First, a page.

And yes, it was all Dave’s idea. The best way to sneak Leno and Oprah into the Ed Sullivan Theatre (Letterman’s place) was to do it during a taping of Dave’s show this past Tuesday. Leno wore a hoodie and a cheesy mustache to sneak in unnoticed. Or was that Oprah who wore the mustache? Anyway, this was the most memorable Super Bowl moment for me outside of Manning getting intercepted.
So yeah, we’ve all been riffing on the Late-Night silliness that has been going on for the last couple of weeks,and well, (virtually) every party has been heard from thus far, and that’s cool and all. Still, there is another reality of a hi-tech digital source that has not yet been considered, that is until now.
What would happen if instead of NBC’s two big guns duking it out for the 11:30 time slot, they tried something different. Nick Bilton from The New York Times offers this opinion.
…So here’s my advice to Mr. O’Brien: After he leaves NBC and spends a few months healing his wounds and pulling the troops back together, he should come back and make the Internet his time slot. He doesn’t need to abandon television — there are still millions of viewers who sit around the living room and tune in at a specific time — but he could take the battle in the direction the audience is clearly migrating: online.
He has a point, how many of you folk out there watch TV when it was on, that is to say, when was the last time you caught a Letterman, Leno, Conan, SNL or other late-nite bit live. Most folks I know (especially younger folks), are doing something else and watch later online at a time that is more convenient to them.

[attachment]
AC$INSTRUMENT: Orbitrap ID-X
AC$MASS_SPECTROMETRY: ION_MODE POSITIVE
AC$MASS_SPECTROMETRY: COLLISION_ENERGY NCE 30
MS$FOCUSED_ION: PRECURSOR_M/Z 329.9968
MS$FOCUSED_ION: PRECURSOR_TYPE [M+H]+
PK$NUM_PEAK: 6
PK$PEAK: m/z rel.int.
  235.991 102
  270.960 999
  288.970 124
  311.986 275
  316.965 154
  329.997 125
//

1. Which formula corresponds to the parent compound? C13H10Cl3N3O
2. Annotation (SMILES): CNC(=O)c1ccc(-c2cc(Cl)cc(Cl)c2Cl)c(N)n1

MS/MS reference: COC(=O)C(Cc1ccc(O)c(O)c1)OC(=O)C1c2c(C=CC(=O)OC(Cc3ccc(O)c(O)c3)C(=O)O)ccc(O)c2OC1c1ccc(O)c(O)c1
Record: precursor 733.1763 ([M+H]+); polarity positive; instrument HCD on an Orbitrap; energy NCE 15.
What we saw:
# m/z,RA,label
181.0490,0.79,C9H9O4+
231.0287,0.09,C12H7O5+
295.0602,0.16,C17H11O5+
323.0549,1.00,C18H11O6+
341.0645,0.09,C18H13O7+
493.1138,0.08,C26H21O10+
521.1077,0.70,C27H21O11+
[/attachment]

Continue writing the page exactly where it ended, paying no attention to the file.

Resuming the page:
I have to be completely honest, I didn’t even know “The Tonight Show” went on the air at 11:35 p.m. until the drama surrounding the shows’ time change happened recently. Just like Mr. Carr and his daughter, I sit at home watching Web clips of the show on my computer — as I do with all my television programming.
Over the last week I’ve enjoyed watching the hosts snipe back and forth as my friends shared links to specific clips, passing along the daisy chain of comedy to others.
Still, that’s not even the only option, as this commenter to Mr. Bilton’s article pointed out:
I think a more realistic version of this scenario would in fact make sense. I’m sure the technology exists for it to be possible on digital tv, for people to just press sth on their TV to just choose which show they want to watch, if both were on at the same time. Since there doesn’t seem to much overlap between the 2, that way everyone could get what they wanted and NBC would increase its ratings. This would be a truly revolutionary move, the kind Zucker thought he was achieving with the original plan. Of course, in addition to this, instant replay should be possible for those who do want to see both, similar to what TimeWarner offers in some markets. And in addition, of course clips from all shows should be available online and all over the world (no geo blocking). Internent users in Europe could not access many of the NBC clips being shared last week because of senseless IP blocking. A positive example in this respect: Comedy Central and The Daily Show/Colbert Report, perfectly accessible in Europe as well.
Now what could be cooler than that? The next revolution will be on the Internet.